Protests against flawed elections in Moscow (Photo Credit: Freedom House)
3. The inherent corruption and lawlessness of these governance systems stunt economic opportunity and reform. Russia, for example, has made no meaningful headway in diversifying its economy and reducing its reliance on state-controlled oil and gas exports. Ballooning capital flight and shrinking levels of foreign direct investment are a testament to the arbitrary nature of business regulation and property rights in the country. Putinism is already under pressure from key segments of the population, but the regime would face a much more acute challenge if Russia’s economic conditions took a turn for the worse.
4. The longer the wait to begin a serious reform process, the more difficult and complex the reform challenge becomes. Yet the prevailing strategy of Eurasia’s authoritarians is to tighten the screws and hope for the best, an approach that is rife with obvious shortcomings given the recent experience of the Middle East and North Africa. If Putin is successful in granting himself another six or twelve years in power, sorely needed reforms will be postponed for at least that long. And if energy-rich Russia and Kazakhstan, typically viewed as the most advanced and stable countries in the region, are showing signs of fragility, this should stimulate serious concern about the prospects for other shoddily governed states in the neighborhood.
Democracies to the west should be thinking hard about new approaches that do not rely so heavily on these authoritarian regimes. Freedom House’s June report concluded that “in large measure, the democratic world missed opportunities over the years in the Middle East by consistently casting its lot with the region’s authoritarian leaders.” There have been similar missed opportunities in Eurasia, where the policies of the United States and other democracies have gravitated toward even closer relations with repressive regimes, including those in Russia, Kazakhstan, Uzbekistan, and Azerbaijan.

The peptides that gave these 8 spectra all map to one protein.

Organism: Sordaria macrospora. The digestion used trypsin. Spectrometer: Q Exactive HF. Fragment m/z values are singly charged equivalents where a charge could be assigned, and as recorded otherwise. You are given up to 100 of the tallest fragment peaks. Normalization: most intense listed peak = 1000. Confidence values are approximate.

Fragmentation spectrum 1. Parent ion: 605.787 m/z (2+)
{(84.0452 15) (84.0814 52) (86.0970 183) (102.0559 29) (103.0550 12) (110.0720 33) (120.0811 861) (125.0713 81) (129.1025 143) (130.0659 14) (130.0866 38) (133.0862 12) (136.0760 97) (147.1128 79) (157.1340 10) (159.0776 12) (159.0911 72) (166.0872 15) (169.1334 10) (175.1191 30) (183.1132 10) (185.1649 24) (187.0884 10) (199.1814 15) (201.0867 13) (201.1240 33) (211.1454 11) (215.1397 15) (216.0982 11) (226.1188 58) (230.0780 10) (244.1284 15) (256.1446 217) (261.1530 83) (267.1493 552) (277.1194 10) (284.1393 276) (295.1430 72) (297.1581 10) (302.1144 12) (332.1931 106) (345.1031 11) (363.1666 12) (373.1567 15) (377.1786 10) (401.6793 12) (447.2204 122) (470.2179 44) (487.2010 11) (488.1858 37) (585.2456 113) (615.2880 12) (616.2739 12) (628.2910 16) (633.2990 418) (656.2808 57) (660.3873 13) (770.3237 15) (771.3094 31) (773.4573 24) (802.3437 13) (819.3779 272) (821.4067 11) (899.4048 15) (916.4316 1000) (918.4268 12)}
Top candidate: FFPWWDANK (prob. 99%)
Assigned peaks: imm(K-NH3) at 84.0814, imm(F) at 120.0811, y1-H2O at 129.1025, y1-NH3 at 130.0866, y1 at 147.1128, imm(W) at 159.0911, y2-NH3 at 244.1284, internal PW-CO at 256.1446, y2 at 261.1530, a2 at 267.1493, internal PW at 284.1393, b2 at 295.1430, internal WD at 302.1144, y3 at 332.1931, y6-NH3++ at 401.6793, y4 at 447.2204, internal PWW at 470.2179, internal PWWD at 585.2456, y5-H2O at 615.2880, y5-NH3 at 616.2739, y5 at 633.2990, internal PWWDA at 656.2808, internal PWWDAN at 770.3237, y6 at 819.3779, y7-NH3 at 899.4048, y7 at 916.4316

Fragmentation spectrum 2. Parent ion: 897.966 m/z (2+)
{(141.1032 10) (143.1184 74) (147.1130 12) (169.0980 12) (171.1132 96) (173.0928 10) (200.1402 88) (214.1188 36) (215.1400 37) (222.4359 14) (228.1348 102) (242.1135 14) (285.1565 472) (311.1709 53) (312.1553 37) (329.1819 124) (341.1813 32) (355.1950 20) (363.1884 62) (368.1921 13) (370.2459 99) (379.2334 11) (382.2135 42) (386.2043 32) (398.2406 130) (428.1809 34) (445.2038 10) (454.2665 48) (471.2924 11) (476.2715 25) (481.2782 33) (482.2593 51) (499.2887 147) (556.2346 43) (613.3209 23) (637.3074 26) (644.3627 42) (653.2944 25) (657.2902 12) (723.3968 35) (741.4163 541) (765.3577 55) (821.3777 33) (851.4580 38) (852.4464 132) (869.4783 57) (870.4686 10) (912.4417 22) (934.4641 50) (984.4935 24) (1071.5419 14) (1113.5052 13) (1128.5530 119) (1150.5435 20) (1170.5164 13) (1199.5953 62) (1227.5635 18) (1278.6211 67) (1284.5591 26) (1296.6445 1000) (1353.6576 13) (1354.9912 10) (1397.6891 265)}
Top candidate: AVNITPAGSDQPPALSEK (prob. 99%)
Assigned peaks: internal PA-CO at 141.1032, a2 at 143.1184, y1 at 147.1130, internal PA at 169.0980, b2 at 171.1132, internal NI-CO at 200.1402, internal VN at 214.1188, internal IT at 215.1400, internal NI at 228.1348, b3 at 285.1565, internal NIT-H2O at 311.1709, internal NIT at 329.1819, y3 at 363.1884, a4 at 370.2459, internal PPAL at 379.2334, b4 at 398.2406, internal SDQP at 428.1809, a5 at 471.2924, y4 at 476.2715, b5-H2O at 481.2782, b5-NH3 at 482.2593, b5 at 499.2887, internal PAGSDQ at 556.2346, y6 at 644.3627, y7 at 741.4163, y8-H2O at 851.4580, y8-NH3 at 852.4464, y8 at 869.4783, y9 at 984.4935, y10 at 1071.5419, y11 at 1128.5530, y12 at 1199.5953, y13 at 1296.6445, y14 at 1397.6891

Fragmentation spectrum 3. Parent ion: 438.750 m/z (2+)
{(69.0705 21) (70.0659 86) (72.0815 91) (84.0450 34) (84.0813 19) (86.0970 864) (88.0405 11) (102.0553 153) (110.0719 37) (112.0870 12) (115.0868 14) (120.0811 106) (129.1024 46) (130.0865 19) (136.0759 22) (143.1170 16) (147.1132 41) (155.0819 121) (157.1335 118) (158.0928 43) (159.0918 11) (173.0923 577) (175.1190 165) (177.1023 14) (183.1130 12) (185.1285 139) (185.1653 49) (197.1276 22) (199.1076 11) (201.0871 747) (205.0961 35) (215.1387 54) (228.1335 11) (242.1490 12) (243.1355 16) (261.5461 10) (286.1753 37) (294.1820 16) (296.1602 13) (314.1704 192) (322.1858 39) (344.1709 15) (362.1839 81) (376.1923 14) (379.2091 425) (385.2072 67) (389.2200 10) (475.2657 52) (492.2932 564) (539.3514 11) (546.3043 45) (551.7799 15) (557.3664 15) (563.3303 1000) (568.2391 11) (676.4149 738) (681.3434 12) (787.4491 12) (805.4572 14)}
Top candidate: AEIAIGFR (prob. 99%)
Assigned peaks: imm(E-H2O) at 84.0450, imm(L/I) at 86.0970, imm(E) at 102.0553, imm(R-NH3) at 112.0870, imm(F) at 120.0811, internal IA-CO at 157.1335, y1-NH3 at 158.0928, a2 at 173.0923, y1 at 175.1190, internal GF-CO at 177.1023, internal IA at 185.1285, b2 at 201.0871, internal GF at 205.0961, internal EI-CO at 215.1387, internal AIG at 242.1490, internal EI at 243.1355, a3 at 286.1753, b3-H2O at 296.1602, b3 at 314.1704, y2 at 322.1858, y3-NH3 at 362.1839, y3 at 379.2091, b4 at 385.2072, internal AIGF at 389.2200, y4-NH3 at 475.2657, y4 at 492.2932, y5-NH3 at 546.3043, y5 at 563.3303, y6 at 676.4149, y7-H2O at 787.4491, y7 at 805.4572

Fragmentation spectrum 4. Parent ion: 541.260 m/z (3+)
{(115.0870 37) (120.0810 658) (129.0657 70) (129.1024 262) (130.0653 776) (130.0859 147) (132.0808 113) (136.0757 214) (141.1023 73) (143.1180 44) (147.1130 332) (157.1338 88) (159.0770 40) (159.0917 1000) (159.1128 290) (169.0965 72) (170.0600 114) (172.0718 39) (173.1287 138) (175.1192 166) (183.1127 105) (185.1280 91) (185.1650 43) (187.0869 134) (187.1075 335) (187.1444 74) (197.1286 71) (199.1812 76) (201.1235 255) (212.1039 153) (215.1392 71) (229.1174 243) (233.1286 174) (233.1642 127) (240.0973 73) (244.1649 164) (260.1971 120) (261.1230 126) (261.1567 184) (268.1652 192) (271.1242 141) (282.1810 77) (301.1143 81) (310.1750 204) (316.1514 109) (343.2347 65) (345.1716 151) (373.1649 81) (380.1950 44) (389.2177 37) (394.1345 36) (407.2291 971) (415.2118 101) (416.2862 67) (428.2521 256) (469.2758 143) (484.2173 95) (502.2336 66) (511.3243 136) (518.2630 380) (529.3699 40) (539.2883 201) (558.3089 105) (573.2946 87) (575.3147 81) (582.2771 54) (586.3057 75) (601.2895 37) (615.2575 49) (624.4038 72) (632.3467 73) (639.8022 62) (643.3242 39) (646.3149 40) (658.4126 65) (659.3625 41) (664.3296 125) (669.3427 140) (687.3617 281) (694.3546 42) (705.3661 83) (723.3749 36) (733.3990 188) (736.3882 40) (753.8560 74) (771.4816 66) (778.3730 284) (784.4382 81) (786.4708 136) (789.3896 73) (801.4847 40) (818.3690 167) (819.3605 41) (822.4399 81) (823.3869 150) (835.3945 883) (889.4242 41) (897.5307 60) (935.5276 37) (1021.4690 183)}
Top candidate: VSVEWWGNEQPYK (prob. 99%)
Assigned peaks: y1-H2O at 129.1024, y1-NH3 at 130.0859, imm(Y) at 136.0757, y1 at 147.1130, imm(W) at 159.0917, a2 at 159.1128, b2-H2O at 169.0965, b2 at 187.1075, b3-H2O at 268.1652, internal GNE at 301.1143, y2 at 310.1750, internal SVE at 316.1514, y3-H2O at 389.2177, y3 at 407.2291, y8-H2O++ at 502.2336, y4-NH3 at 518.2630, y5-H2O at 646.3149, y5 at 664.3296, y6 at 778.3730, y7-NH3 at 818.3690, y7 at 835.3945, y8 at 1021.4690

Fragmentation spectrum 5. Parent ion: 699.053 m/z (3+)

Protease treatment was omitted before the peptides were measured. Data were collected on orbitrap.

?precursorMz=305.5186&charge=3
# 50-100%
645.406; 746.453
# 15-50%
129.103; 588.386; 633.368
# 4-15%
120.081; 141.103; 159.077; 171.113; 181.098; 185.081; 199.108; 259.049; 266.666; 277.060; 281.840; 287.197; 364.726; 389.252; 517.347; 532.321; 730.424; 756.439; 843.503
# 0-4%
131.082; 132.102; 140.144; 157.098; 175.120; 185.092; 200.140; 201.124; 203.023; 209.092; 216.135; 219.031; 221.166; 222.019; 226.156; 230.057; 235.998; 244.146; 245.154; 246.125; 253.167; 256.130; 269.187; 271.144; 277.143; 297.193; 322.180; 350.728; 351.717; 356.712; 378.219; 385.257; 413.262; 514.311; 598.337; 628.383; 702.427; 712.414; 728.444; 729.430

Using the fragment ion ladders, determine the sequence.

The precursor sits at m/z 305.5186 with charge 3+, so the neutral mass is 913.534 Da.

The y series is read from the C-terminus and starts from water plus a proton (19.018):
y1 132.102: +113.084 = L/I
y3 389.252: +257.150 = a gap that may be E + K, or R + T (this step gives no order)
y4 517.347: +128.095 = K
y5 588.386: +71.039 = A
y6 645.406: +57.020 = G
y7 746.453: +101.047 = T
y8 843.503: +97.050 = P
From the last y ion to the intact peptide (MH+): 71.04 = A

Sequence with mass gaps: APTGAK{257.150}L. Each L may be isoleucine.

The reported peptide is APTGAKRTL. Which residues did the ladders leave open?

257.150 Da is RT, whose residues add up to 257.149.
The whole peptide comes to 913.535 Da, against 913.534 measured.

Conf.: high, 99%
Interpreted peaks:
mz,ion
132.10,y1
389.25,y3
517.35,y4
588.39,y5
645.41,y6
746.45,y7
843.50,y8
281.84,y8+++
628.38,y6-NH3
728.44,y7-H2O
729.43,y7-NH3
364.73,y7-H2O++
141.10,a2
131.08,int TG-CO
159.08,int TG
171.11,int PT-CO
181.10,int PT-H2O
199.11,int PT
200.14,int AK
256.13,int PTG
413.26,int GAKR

Managing relations with nontransparent, coercive governments is always fraught with contradictions and challenges. But the creaking sounds now coming from the systems in Russia and elsewhere should be interpreted as alarm bells, adding urgency to the search for more innovative policies, including more effective attempts to reach the societies living under these ossified authoritarian structures. Ordinary Russians, Kazakhs, Uzbeks, and Azeris should know that the world’s democracies are genuinely supportive of their rights and aspirations, and have not forgotten them in the process of building ties with their autocratic rulers.
As antigovernment stirrings increase in Eurasia, it is becoming clearer than ever that the region is subject to some of the same forces currently shaking the Middle East and North Africa. Policymakers in the United States and Europe will have no excuse if they are caught off guard a second time.